Abandoned by her mother, injured fawn is left alone—until man steps in to nurse her back to health

November 19, 2017 11:29 am Last Updated: November 19, 2017 11:40 am

When we see someone in need, our instincts kick in to help them. And that can even include a wild animal.

In 2015, Darius Sasnauskas was taking a video of some deer that were walking through the backyard of his home near Yellowstone National Park. The yard was big enough that a mother deer was comfortable enough to bring her two newborn fawns for a walk around in it.

But while watching, Sasnauskas noticed something was wrong with one of the fawns.

(Honeysada/Screenshot)

One of the fawns had an injured leg, and was limping; she wasn’t able to keep up with her mother and brother. Later on, her family went on without her, leaving the injured fawn all by herself in Sasnauskas’s yard.

“With so many predators around, she had no chance to survive on her own,” Sasnauskas captioned his video. He’d previously filmed bears and a wolf nearby, so he knew the fawn would not get far should she have tried to leave on her own.

 Sasnauskas knew he couldn’t leave the fawn there to die.

(Honeysada/Screenshot)

Sasnauskas took in the fawn, and planned to tend to her until her leg got better.

Though there was definitely room for her in the house, Sasnauskas’s dogs and cats didn’t look too thrilled to have her there.

Sasnauskas made a leg brace for her, out of an oatmeal box, to help with her leg injury.

(Honeysada/Screenshot)

Using his ingenuity, Sasnauskas made a makeshift leg brace out of cardboard to stabilize the leg and help it recuperate.

Sasnauskas then treated the fawn as if she were one of his own children. He fed her milk from a bottle every four hours, and let her roam his yard along with all of the other pets.

She eventually became healthy enough to not need the leg brace anymore!

A colleague’s dog, Mack, started treating the fawn like she was his puppy.

(Honeysada/Screenshot)

Mack the Bernese Mountain dog constantly licked the fawn, just like her original mother did, and would stand guard while she slept in the yard, and follow her around while she played.

Mack and Sasnauskas’s pets had finally warmed up to the fawn; it was like she was one of their own.

But Sasnauskas knew she couldn’t be kept. She had to be reunited with a family.

(Honeysada/Screenshot)

Sasnauskas said that around that time of year, does would be having babies, so hopefully, if the fawn was dropped off in the wild, she would picked up by a mother.

“Hopefully, one of the moms, or even her real mom, will come,” Sasnauskas says to the camera. He put her in a box and took her to an open field, where he waited with her, looking at other deer passing by hoping one of them would take her in.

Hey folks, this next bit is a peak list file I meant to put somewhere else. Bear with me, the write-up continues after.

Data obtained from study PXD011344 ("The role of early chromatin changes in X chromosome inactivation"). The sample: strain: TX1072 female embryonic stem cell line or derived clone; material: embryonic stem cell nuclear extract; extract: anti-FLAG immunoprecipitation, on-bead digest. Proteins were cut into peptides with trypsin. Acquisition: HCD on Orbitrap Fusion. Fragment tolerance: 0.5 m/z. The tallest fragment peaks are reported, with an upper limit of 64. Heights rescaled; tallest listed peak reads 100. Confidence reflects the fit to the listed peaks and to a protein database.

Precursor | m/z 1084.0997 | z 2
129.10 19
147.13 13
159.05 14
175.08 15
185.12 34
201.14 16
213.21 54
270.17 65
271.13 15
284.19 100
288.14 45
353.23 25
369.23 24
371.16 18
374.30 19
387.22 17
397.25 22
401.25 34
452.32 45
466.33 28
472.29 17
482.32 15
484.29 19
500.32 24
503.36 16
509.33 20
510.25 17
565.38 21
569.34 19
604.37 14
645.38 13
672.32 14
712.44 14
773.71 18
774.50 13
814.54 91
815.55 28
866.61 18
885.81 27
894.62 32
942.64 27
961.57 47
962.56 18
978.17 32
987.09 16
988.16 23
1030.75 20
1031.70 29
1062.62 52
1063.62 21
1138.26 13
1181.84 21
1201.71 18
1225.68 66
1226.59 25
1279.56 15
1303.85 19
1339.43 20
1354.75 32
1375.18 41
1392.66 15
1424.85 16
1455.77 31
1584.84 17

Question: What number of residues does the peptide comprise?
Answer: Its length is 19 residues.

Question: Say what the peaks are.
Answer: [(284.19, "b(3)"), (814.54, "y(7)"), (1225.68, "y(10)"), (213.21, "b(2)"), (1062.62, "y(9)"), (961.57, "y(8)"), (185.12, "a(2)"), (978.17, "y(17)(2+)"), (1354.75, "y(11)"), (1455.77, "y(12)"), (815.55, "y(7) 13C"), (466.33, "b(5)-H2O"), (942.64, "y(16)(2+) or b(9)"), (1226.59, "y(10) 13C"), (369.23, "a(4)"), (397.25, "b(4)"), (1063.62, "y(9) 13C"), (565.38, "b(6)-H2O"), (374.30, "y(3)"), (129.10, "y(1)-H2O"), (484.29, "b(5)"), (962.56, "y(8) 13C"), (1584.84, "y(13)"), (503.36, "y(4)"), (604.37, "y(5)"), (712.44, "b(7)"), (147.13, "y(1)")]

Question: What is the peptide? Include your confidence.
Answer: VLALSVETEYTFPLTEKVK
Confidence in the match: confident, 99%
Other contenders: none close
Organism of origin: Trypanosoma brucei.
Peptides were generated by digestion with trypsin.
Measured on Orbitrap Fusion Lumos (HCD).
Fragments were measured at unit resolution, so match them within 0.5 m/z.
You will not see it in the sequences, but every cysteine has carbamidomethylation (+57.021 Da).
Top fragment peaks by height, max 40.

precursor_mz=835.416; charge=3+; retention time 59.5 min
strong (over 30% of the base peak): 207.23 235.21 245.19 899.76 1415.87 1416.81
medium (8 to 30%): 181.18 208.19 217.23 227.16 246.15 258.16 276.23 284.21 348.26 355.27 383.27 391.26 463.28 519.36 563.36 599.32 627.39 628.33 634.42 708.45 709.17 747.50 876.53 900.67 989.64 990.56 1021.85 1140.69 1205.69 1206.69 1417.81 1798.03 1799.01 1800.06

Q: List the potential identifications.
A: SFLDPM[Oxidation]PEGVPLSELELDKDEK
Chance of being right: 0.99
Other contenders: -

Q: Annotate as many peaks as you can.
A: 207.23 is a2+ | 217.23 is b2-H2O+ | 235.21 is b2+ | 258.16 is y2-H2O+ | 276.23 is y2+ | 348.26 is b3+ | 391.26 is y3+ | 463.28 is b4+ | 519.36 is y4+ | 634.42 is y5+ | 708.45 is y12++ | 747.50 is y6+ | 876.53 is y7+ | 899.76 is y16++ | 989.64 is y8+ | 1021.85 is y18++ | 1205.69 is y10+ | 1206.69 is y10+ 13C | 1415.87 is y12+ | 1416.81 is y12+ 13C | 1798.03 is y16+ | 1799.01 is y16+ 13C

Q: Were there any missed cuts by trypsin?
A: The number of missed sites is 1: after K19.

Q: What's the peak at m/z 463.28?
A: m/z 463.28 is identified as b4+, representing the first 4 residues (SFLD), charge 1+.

They ended up going back to the field multiple times, every evening until one day the mother showed up and took her fawn back!

(Honeysada/Screenshot)

Wildlife officials say the chance of a mother taking a fawn back is very slim, but Sasnauskas is sure that’s what happened here. Because of the mountainous landscape, the mother deer had likely not wandered far.

“It’s a nine out of ten chance that the baby will die, because the mother won’t accept it. And there’s a nine out of ten chance that a mother won’t accept another baby,” Sasnausakas told PJ Media. “But she did.”

Sasnauskas even caught the family in the area a few months later, with both fawns looking alive and well.

(Honeysada/Screenshot)

Sasnauskas said that he did not usually take in wild animals, but this one was an exception. He couldn’t stand to see a helpless, injured deer lose her family and possibly be killed.

It did take a while, but Sasnauskas was able to bring her back to health and reunite her with her family.

The following year he saw the family again, and they were all looking fit and well. They still visit his property, but the fawn has become completely wild again, not remembering her time with Sasnauskas, the cats, and dogs.

“She kind of sometimes stops and stares at me but as soon as I start to come closer she runs away,” he said in a follow-up video.

(Honeysada/Screenshot)

Sasnauskas documented the whole rehabilitation of the fawn on video, and later posted it to his YouTube channel where it got over 12 million views!

“I really hope my video will inspire many to be more compassionate towards our animals, to preserve our nature, to value life,” he said.

Watch the full video here: